Also get rid of anything that attracts Cane Toads in your back yard, including pet food, compost, and garbage. Remove standing water, pet water bowls, and ponds.

Cane Toads are active at night and search for light sources where bugs like moths are present so also turn off any lights that are not in use and that could attract bugs.

See all the ways to Get Rid of Cane Toads on our blog

Questions Related to Cane Toads

What do Cane Toads Look Like? As a general rule, Cane Toads are brown-tones with warts and enlarged poison glands behind their eyes. Adult Cane Toads are very large, have plump bodies, short legs, and generally crawl to get around.

What do Cane Toads Eat? Cane Toads eat just about anything they can fit into their mouths including garbage. But their most common feeding habits include insects, scorpions, frogs, spiders, crabs, small lizards, small rodents, and small birds.

Are Cane Toads Poisonous? Cane toads are poisonous and can secrete poisonous poison from the glands on their backs behind their eyes. Adult Cane Toads carry enough poison to kill a small child and kill many of the predators that eat them including crocodiles.

Are Cane Toads Poisonous to Humans? Cane Toads are poisonous to humans and carry enough poison to kill a small child if their poison enters the bloodstream. It’s very important to wash your hands and avoid touching your eyes and mouth after contact with a Cane Toad.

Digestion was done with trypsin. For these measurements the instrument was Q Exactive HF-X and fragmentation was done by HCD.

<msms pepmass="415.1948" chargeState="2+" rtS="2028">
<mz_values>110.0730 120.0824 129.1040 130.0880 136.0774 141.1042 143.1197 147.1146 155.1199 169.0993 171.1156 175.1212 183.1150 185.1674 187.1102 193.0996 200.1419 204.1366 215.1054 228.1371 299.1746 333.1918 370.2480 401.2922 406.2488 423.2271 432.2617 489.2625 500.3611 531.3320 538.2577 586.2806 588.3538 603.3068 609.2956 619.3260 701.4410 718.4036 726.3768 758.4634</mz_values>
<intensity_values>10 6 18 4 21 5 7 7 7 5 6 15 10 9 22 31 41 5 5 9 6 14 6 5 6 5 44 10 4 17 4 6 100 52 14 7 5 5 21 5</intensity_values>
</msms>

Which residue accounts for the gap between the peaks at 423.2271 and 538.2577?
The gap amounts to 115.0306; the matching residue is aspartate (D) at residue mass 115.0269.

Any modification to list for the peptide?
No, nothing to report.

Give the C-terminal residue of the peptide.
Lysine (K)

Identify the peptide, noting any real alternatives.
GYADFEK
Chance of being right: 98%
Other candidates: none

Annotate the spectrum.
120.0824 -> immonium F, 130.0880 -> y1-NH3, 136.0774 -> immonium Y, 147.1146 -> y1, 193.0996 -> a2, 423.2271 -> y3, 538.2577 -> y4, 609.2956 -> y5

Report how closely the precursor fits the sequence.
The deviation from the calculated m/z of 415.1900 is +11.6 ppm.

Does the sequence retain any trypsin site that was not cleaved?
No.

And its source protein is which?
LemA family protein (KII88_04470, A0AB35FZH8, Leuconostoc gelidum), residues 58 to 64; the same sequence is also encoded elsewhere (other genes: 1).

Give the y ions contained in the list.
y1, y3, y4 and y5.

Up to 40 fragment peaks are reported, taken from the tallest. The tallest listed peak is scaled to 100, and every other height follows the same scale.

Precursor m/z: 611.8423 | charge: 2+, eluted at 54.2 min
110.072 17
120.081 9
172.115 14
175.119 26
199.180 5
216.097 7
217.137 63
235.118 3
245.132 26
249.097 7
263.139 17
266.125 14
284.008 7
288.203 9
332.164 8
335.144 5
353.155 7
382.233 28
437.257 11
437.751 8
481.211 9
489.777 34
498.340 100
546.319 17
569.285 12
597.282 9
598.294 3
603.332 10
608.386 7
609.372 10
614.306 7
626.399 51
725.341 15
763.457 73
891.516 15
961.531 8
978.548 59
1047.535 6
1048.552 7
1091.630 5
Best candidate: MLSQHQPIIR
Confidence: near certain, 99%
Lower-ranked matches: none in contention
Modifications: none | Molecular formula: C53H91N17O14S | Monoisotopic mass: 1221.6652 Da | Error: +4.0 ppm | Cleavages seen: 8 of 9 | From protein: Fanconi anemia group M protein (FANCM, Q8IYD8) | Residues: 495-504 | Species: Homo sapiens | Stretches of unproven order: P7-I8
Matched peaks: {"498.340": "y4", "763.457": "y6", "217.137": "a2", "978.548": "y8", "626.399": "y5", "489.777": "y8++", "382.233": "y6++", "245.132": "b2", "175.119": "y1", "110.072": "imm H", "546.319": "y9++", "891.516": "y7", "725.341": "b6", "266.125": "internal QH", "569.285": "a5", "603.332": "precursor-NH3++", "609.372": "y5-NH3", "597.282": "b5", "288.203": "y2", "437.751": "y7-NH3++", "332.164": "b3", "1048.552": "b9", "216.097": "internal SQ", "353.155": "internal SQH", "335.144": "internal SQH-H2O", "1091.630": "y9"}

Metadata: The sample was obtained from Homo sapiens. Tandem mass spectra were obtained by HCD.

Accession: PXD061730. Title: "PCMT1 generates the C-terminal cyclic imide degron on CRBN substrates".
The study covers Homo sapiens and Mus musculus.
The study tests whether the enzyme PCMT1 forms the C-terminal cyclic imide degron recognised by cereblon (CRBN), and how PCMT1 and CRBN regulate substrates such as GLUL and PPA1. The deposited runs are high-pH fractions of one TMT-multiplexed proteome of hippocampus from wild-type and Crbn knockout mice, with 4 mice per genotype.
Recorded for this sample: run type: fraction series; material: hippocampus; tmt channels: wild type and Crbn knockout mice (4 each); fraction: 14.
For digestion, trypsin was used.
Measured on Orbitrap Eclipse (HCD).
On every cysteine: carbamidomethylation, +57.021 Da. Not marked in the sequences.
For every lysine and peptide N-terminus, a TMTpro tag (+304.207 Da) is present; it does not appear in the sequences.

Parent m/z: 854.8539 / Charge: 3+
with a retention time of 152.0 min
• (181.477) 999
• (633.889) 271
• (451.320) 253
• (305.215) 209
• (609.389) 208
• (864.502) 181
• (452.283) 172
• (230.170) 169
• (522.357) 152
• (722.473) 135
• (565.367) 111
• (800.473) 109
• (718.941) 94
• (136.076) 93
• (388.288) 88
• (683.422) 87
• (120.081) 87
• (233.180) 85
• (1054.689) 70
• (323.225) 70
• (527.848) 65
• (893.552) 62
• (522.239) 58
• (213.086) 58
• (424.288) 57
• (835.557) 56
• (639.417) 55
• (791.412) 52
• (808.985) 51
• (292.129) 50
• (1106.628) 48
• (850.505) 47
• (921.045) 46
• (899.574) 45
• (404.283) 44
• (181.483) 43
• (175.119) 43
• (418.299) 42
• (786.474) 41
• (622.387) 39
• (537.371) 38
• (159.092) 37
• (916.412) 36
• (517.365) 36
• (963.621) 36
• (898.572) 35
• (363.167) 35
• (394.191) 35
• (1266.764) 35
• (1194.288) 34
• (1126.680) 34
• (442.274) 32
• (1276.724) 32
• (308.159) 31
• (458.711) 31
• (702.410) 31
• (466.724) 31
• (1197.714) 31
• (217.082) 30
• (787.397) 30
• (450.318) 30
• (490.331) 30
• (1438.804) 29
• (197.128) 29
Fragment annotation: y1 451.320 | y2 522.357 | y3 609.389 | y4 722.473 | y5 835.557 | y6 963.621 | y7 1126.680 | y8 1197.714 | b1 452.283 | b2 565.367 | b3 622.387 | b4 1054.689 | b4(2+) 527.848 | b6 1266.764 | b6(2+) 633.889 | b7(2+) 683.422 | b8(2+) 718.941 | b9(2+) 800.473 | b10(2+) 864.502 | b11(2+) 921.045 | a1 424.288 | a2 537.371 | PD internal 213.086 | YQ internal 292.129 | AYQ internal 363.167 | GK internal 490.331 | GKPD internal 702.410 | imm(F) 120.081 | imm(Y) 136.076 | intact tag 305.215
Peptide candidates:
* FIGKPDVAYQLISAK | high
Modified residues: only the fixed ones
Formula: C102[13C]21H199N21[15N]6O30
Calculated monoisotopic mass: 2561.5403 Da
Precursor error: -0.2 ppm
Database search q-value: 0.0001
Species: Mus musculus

Are Cane Toads Dangerous? Cane Toads are dangerous and can make you sick if their poison enters the bloodstream. If you pick up a Cane Toad with precaution, by the hind legs, wearing gloves, and wash your hands, they are less dangerous to humans.

Will a Cane Toad Kill my Dog? Toads can kill dogs so promptly seek veterinary help if your dog ingested a Cane Toad, notably if they exhibit signs of pawing or foaming at the mouth, dark red gums, vomiting, seizures, disorientation, or frantic behavior.

You can help your pet by completely washing out their mouth with a clean rag, wiping the sticky poison off their gums, and teeth. Wash your pet’s mouth with a garden hose for 10 minutes with their snout down so they do not ingest the water. Be sure to consult a vet quickly.

Are Cane Toads Invasive? Cane Toads are an invasive species in Australia and in other parts of the world including Florida because they can reproduce with up to 30,000 eggs twice a year, are poisonous, strong, and large predators.

How Can You Stop Cane Toads in Your Backyard? You can stop Cane Toads from going into your backyard by getting rid of anything that attracts Cane Toads including pet food, garbage, standing water, light sources, and by putting up a tight smooth fence at least 50cm (20 inches) above and below ground.


Australian Government, Department of Agriculture Water and the Environment, The cane toad (Bufo marinus) – Fact Sheet

The Cane Toad Coalition

Science Daily: Biological Weapons To Control Cane Toad Invasion In Australia

WWF 10 Facts About Cane Toads

MYFWC: Keeping Your Pets Safe Around Cane Toads.

Guinness World Records: Largest Toad.

Daniella Master Herpetologist

Daniella is a Master Herpetologist and the founder of toadsnfrogs.com, a website dedicated to educating the general population on frogs by meeting them where they are in their online Google Search. Daniella is passionate about frogs and put her digital marketing skills and teaching experience to good use by creating these helpful resources to encourage better education, understanding, and care for frogs.